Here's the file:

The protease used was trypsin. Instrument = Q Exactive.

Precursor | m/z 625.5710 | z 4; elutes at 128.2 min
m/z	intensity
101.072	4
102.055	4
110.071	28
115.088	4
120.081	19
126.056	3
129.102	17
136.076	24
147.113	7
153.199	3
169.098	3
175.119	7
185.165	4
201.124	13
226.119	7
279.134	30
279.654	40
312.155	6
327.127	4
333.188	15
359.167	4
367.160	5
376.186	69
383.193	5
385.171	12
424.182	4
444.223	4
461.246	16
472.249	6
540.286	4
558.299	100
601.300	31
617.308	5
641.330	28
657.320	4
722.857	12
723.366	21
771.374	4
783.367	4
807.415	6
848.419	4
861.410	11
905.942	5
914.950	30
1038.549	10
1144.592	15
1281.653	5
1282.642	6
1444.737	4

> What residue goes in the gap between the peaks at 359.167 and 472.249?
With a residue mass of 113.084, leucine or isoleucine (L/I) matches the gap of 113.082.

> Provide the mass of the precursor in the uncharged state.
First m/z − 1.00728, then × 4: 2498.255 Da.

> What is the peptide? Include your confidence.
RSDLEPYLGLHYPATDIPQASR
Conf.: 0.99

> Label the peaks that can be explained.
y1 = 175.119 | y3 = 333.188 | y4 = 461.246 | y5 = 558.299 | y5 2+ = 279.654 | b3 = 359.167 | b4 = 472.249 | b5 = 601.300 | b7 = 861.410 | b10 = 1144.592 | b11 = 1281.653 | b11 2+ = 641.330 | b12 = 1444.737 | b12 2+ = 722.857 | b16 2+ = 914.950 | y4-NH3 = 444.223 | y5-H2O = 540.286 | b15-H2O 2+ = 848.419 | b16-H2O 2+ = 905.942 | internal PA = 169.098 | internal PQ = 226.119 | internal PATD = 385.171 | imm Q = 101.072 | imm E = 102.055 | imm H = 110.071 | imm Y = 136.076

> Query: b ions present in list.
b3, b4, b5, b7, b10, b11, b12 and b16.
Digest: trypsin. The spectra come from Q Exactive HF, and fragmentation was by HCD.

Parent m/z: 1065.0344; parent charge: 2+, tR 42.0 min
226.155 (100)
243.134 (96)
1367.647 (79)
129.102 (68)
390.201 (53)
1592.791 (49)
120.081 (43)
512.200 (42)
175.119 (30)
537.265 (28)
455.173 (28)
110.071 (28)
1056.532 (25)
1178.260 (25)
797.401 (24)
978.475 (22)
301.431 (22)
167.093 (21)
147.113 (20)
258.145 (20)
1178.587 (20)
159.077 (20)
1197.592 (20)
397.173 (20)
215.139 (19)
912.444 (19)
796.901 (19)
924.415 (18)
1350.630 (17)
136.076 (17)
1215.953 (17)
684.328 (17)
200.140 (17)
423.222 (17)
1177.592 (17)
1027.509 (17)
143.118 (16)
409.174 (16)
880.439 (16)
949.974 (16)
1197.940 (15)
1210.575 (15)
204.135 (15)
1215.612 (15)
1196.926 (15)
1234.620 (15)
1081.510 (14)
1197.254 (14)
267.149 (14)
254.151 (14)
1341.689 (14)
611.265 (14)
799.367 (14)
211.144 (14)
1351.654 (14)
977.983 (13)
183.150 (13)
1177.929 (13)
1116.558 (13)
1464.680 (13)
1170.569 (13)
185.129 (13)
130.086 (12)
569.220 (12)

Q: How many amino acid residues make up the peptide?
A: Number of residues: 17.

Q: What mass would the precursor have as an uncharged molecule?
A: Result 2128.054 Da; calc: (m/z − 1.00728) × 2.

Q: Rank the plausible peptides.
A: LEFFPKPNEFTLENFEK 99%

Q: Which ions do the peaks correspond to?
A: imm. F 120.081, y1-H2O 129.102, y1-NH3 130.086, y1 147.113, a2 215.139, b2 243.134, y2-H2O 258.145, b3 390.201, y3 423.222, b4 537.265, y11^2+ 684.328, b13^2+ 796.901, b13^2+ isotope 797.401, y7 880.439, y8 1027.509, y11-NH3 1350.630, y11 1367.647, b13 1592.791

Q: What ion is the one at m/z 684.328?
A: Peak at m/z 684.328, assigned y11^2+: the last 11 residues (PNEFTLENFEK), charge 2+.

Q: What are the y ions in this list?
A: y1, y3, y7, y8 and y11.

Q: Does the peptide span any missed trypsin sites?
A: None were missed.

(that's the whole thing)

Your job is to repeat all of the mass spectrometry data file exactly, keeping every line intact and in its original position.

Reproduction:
The protease used was trypsin. Instrument = Q Exactive.

Precursor | m/z 625.5710 | z 4; elutes at 128.2 min
m/z	intensity
101.072	4
102.055	4
110.071	28
115.088	4
120.081	19
126.056	3
129.102	17
136.076	24
147.113	7
153.199	3
169.098	3
175.119	7
185.165	4
201.124	13
226.119	7
279.134	30
279.654	40
312.155	6
327.127	4
333.188	15
359.167	4
367.160	5
376.186	69
383.193	5
385.171	12
424.182	4
444.223	4
461.246	16
472.249	6
540.286	4
558.299	100
601.300	31
617.308	5
641.330	28
657.320	4
722.857	12
723.366	21
771.374	4
783.367	4
807.415	6
848.419	4
861.410	11
905.942	5
914.950	30
1038.549	10
1144.592	15
1281.653	5
1282.642	6
1444.737	4

> What residue goes in the gap between the peaks at 359.167 and 472.249?
With a residue mass of 113.084, leucine or isoleucine (L/I) matches the gap of 113.082.

> Provide the mass of the precursor in the uncharged state.
First m/z − 1.00728, then × 4: 2498.255 Da.

> What is the peptide? Include your confidence.
RSDLEPYLGLHYPATDIPQASR
Conf.: 0.99

> Label the peaks that can be explained.
y1 = 175.119 | y3 = 333.188 | y4 = 461.246 | y5 = 558.299 | y5 2+ = 279.654 | b3 = 359.167 | b4 = 472.249 | b5 = 601.300 | b7 = 861.410 | b10 = 1144.592 | b11 = 1281.653 | b11 2+ = 641.330 | b12 = 1444.737 | b12 2+ = 722.857 | b16 2+ = 914.950 | y4-NH3 = 444.223 | y5-H2O = 540.286 | b15-H2O 2+ = 848.419 | b16-H2O 2+ = 905.942 | internal PA = 169.098 | internal PQ = 226.119 | internal PATD = 385.171 | imm Q = 101.072 | imm E = 102.055 | imm H = 110.071 | imm Y = 136.076

> Query: b ions present in list.
b3, b4, b5, b7, b10, b11, b12 and b16.
Digest: trypsin. The spectra come from Q Exactive HF, and fragmentation was by HCD.

Parent m/z: 1065.0344; parent charge: 2+, tR 42.0 min
226.155 (100)
243.134 (96)
1367.647 (79)
129.102 (68)
390.201 (53)
1592.791 (49)
120.081 (43)
512.200 (42)
175.119 (30)
537.265 (28)
455.173 (28)
110.071 (28)
1056.532 (25)
1178.260 (25)
797.401 (24)
978.475 (22)
301.431 (22)
167.093 (21)
147.113 (20)
258.145 (20)
1178.587 (20)
159.077 (20)
1197.592 (20)
397.173 (20)
215.139 (19)
912.444 (19)
796.901 (19)
924.415 (18)
1350.630 (17)
136.076 (17)
1215.953 (17)
684.328 (17)
200.140 (17)
423.222 (17)
1177.592 (17)
1027.509 (17)
143.118 (16)
409.174 (16)
880.439 (16)
949.974 (16)
1197.940 (15)
1210.575 (15)
204.135 (15)
1215.612 (15)
1196.926 (15)
1234.620 (15)
1081.510 (14)
1197.254 (14)
267.149 (14)
254.151 (14)
1341.689 (14)
611.265 (14)
799.367 (14)
211.144 (14)
1351.654 (14)
977.983 (13)
183.150 (13)
1177.929 (13)
1116.558 (13)
1464.680 (13)
1170.569 (13)
185.129 (13)
130.086 (12)
569.220 (12)

Q: How many amino acid residues make up the peptide?
A: Number of residues: 17.

Q: What mass would the precursor have as an uncharged molecule?
A: Result 2128.054 Da; calc: (m/z − 1.00728) × 2.

Q: Rank the plausible peptides.
A: LEFFPKPNEFTLENFEK 99%

Q: Which ions do the peaks correspond to?
A: imm. F 120.081, y1-H2O 129.102, y1-NH3 130.086, y1 147.113, a2 215.139, b2 243.134, y2-H2O 258.145, b3 390.201, y3 423.222, b4 537.265, y11^2+ 684.328, b13^2+ 796.901, b13^2+ isotope 797.401, y7 880.439, y8 1027.509, y11-NH3 1350.630, y11 1367.647, b13 1592.791

Q: What ion is the one at m/z 684.328?
A: Peak at m/z 684.328, assigned y11^2+: the last 11 residues (PNEFTLENFEK), charge 2+.

Q: What are the y ions in this list?
A: y1, y3, y7, y8 and y11.

Q: Does the peptide span any missed trypsin sites?
A: None were missed.